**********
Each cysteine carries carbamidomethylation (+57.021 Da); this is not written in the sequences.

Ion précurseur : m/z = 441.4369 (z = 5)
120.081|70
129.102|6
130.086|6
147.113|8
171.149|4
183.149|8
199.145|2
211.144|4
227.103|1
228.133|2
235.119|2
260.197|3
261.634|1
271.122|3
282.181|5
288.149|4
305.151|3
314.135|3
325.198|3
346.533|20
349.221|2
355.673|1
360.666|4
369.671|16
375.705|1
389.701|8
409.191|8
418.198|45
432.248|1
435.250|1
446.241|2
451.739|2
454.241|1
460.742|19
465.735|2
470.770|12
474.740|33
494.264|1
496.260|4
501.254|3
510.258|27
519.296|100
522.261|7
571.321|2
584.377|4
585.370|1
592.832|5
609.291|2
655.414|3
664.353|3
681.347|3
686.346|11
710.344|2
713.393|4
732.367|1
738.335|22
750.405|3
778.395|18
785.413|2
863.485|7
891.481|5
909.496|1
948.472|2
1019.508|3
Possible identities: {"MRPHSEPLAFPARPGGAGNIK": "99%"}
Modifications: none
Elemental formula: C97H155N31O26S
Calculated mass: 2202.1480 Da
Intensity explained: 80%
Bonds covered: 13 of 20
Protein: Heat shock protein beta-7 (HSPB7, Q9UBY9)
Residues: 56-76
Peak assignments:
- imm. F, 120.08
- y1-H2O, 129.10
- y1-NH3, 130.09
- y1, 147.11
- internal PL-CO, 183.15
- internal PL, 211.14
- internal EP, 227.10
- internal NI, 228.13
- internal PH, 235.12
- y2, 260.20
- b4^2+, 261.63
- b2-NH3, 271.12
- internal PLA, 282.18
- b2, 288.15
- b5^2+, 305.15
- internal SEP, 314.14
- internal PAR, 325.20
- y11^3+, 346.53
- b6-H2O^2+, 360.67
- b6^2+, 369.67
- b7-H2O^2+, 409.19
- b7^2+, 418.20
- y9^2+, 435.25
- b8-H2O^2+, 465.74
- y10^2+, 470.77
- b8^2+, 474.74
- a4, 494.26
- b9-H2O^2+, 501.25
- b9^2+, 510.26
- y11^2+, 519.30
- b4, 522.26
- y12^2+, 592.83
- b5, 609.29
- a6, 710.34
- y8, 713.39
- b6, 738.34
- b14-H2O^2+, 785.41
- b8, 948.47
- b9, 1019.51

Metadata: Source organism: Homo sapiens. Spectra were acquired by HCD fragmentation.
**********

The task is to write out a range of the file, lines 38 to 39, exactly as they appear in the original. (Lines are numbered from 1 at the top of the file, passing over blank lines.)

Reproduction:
470.770|12
474.740|33